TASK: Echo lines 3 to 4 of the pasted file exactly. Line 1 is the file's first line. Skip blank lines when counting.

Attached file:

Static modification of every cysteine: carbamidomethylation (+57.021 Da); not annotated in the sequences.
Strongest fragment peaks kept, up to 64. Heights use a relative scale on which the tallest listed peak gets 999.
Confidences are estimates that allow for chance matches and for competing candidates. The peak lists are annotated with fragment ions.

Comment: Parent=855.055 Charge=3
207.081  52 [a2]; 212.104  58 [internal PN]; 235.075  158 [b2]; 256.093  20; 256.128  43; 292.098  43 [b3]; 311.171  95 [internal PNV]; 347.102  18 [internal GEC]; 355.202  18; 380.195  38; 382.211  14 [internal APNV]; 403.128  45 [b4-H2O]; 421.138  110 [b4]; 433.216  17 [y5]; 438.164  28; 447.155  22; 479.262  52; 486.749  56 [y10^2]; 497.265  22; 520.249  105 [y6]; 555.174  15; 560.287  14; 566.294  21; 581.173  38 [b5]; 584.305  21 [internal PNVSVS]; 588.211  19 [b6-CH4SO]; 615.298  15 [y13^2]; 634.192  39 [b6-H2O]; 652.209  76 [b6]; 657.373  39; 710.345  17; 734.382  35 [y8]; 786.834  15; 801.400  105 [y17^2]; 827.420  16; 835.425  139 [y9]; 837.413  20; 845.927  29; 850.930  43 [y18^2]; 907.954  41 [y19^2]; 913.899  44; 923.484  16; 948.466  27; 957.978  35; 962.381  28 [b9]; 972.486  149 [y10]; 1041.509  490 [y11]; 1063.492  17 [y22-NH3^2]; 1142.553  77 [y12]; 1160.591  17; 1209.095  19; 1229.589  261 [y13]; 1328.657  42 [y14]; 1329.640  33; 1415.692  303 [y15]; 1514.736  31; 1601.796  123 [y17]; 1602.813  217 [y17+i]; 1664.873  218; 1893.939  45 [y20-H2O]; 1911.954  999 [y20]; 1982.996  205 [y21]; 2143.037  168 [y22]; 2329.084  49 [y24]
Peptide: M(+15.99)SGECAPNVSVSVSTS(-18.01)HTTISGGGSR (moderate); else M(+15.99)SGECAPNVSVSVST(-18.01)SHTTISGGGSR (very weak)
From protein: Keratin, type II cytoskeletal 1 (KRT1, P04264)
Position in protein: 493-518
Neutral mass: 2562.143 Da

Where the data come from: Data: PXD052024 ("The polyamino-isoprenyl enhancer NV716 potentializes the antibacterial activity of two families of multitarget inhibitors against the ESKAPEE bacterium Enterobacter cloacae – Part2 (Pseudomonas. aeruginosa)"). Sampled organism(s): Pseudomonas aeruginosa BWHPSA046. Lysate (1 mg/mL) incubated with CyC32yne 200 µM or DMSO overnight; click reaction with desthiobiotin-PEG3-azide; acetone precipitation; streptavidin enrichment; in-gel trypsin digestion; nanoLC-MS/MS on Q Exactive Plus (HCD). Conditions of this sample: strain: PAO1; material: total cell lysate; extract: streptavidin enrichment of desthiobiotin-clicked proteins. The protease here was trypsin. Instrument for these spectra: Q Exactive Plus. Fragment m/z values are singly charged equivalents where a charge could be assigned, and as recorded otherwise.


Confidences are estimates that allow for chance matches and for competing candidates. The peak lists are annotated with fragment ions.

Comment: Parent=855.055 Charge=3